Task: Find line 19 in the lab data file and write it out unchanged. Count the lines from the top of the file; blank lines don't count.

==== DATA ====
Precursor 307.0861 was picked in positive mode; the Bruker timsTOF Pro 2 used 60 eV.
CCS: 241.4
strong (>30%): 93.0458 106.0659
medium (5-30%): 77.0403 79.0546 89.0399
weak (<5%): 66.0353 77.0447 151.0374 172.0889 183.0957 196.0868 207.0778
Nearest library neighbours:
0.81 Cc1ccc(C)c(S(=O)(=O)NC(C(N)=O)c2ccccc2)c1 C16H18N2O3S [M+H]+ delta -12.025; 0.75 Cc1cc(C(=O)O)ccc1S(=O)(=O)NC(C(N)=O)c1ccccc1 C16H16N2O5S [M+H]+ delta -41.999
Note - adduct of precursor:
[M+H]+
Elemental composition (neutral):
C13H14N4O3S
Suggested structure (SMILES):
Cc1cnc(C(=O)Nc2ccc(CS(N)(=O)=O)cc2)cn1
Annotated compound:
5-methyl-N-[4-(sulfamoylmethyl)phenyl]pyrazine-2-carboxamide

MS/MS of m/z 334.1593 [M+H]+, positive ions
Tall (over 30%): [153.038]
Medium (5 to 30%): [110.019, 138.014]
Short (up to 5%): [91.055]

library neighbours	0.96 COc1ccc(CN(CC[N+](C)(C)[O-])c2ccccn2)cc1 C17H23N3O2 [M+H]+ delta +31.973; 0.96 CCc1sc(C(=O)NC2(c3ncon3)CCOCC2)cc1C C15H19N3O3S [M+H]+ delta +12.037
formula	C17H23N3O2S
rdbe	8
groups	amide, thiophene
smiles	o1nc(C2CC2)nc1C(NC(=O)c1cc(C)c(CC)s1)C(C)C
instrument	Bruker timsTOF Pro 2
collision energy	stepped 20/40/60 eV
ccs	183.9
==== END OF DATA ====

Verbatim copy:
Short (up to 5%): [91.055]